[New York\Transportation]
Riders Alliance Campaign Manager Stephanie Burgos-Veras: “Mayor de Blasio promised riders 25% faster buses. Now he needs to deliver for two million daily riders citywide.”
Photo: Danny Pearlstein (Riders Alliance)

Riders, advocates, and elected officials fed up with slow bus service snapped photos of New York commuters demanding priority for buses on city streets in every New York neighborhood.

Advocates later convened at City Hall to demand the mayor announce a plan to achieve 25% faster bus service citywide by the end of 2020.

Grassroots organizers and advocates from the Riders Alliance, Transportation Alternatives, NYPIRG Straphangers Campaign, TransitCenter, Tri-State Transportation Campaign, Welcome to the Bronx, Democratic Socialists of America, and New York League of Conservation Voters, Greater Flushing Chamber of Commerce were joined outside City Hall by New York City Council Members including Transportation Committee Chair Ydanis Rodriguez, Donovan Richards, Antonio Reynoso, Rafael Espinal, Mark Levine, Brad Lander, Stephen Levin, and Ben Kallos.

Assembled riders, advocates, and elected officials sought to build on the success of the 14th Street Busway with a citywide busway and bus lane photo petition demanding that the lessons of 14th Street be implemented in low-income communities and bus-dependent areas. Advocates argued that a rapid, robust expansion of bus priority is necessary for Mayor de Blasio to keep his April 2019 Better Buses Action Plan promise to speed up buses across the city by 25% by the end of 2020.

“Mayor de Blasio promised riders 25% faster buses. Now he needs to deliver for two million daily riders citywide,” said Riders Alliance Campaign Manager Stephanie Burgos-Veras. “14th Street proves the City can achieve its goal by putting New Yorkers first on City streets. With low-income communities and communities of color especially dependent on bus service, buses aren’t just a way to get around. The bus can be an engine of opportunity if the mayor makes it his progressive priority.”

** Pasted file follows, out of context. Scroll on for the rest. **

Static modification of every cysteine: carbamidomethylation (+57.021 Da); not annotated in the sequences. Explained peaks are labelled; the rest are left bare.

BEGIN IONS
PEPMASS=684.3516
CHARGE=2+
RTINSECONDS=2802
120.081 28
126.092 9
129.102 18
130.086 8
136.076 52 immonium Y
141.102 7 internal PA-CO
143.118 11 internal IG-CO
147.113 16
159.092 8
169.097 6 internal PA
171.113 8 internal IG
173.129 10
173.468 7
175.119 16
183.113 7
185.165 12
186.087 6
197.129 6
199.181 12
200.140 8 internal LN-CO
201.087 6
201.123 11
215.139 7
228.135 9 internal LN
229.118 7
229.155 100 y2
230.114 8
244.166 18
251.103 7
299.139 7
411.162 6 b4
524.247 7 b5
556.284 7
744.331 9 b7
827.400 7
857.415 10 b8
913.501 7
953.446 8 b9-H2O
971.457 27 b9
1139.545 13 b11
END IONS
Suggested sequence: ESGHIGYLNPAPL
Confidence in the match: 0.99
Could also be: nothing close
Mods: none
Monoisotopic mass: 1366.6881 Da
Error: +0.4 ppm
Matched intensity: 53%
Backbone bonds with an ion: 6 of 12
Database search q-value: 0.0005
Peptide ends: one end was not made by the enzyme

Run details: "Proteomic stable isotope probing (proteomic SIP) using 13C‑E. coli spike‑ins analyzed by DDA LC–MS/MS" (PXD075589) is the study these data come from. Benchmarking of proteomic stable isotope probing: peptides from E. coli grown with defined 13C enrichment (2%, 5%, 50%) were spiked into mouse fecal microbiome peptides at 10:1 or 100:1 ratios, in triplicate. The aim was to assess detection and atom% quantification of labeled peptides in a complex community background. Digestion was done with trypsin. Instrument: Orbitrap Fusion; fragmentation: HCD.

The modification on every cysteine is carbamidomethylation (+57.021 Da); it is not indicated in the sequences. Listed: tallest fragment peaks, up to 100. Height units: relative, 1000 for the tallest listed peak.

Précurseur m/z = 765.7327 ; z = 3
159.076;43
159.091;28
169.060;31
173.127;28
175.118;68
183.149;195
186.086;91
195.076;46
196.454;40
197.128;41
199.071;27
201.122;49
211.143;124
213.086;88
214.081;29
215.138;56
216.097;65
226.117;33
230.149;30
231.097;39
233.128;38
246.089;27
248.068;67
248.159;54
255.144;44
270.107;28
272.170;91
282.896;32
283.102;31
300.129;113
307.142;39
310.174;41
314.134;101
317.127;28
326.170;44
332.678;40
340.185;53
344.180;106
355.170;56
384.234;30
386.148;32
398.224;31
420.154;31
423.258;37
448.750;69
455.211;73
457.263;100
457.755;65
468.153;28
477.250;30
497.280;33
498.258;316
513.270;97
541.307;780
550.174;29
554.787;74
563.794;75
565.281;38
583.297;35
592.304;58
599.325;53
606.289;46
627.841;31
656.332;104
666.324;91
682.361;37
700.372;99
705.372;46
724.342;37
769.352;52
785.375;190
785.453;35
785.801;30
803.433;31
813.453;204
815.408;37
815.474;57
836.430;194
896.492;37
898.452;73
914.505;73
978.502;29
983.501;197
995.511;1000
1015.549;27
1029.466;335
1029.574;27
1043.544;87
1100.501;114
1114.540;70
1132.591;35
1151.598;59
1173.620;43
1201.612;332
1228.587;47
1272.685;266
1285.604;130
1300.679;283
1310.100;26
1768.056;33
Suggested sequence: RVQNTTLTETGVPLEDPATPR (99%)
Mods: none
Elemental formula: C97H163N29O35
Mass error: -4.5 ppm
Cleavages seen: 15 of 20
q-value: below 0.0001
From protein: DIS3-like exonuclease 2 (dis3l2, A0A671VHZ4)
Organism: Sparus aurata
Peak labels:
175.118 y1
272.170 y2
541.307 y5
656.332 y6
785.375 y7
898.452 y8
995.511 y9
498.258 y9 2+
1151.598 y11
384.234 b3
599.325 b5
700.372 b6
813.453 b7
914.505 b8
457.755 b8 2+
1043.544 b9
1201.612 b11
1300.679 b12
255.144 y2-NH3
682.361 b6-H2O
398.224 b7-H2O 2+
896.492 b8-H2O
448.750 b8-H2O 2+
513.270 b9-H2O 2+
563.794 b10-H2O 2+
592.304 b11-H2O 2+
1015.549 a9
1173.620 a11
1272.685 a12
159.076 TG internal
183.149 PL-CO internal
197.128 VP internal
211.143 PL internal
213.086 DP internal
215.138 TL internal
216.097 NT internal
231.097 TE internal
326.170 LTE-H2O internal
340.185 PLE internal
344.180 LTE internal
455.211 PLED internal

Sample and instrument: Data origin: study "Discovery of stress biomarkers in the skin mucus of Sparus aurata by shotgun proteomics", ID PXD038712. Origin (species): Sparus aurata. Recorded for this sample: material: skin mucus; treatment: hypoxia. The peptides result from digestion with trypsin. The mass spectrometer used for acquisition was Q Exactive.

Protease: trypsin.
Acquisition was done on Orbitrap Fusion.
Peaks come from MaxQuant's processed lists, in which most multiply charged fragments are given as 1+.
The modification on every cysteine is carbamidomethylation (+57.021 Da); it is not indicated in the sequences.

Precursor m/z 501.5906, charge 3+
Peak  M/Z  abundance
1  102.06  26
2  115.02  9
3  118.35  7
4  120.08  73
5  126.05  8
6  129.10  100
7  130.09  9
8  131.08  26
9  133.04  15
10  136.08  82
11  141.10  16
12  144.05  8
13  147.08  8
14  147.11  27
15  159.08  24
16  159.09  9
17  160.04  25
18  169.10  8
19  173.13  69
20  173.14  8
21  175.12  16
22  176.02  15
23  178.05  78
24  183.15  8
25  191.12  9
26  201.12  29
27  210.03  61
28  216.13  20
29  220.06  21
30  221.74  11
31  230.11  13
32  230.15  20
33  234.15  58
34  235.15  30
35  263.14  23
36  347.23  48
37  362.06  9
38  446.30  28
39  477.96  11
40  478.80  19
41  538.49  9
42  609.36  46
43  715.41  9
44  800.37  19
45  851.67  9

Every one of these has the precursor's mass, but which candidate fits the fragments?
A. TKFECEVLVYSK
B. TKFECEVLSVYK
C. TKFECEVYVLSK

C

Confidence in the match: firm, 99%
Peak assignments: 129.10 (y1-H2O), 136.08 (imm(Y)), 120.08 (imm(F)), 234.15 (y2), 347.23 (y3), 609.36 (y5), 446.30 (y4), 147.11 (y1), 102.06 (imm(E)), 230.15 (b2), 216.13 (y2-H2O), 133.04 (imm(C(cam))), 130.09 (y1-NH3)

“The single most important thing we can do to win better bus service for New Yorkers across the five boroughs is to create dedicated space on the streets. We know, based on what we’re seeing on 14th Street, that when you limit general traffic, buses move more efficiently and win back riders,” said Transportation Alternatives Senior Organizer Erwin Figueroa.

“Congestion is killing Flushing. Without major intervention to improve our transportation system, the heart of NYC’s small business community will stop beating,” stated John Choe, executive director of the Greater Flushing Chamber of Commerce. “All New Yorkers deserve equal access to jobs and economic opportunity — whether we live and work in an immigrant neighborhood or not. Our community demands a busway on Main Street!”

“As we lead the fight against climate change, push for zero deaths on our streets from traffic violence, and demand transit equity everywhere, New York City needs to dramatically expand busways and bus lanes to all five boroughs so the millions of New Yorkers who take the bus can benefit from better quality public transportation. It’s time for New York City to treat bus riders with the dignity we deserve,” said Zeke Luger, member of the Straphangers Campaign.

“Transit deserts in parts of Queens desperately need reliable bus service that get people from neighborhood to neighborhood without a headache,” said Council Member Costa Constantinides, District 22. “Getting New Yorkers out of cars and onto buses will help reduce our greenhouse gas emissions and take a bite out of the unprecedented congestion in our City. We must prioritize bus service in 2020, as we’ve already seen the success in 2019 of focusing on this transit mode.”

One of, if not my biggest priority as the state representative from the North Shore of Staten Island is to bring affordable and accessible public transportation to my district. That’s why I remain committed to working with the MTA to implement a North Shore Bus Rapid Transit (BRT), deter any suspension of route service and assure that public modes of transportation are safe, environmentally clean and easier to access. As we are witnessing the economic development renaissance of the North Shore, a key component is expanding public transportation for residents, visitors and the workforce leaving and entering Staten Island,” said Assemblyman Charles D. Fall.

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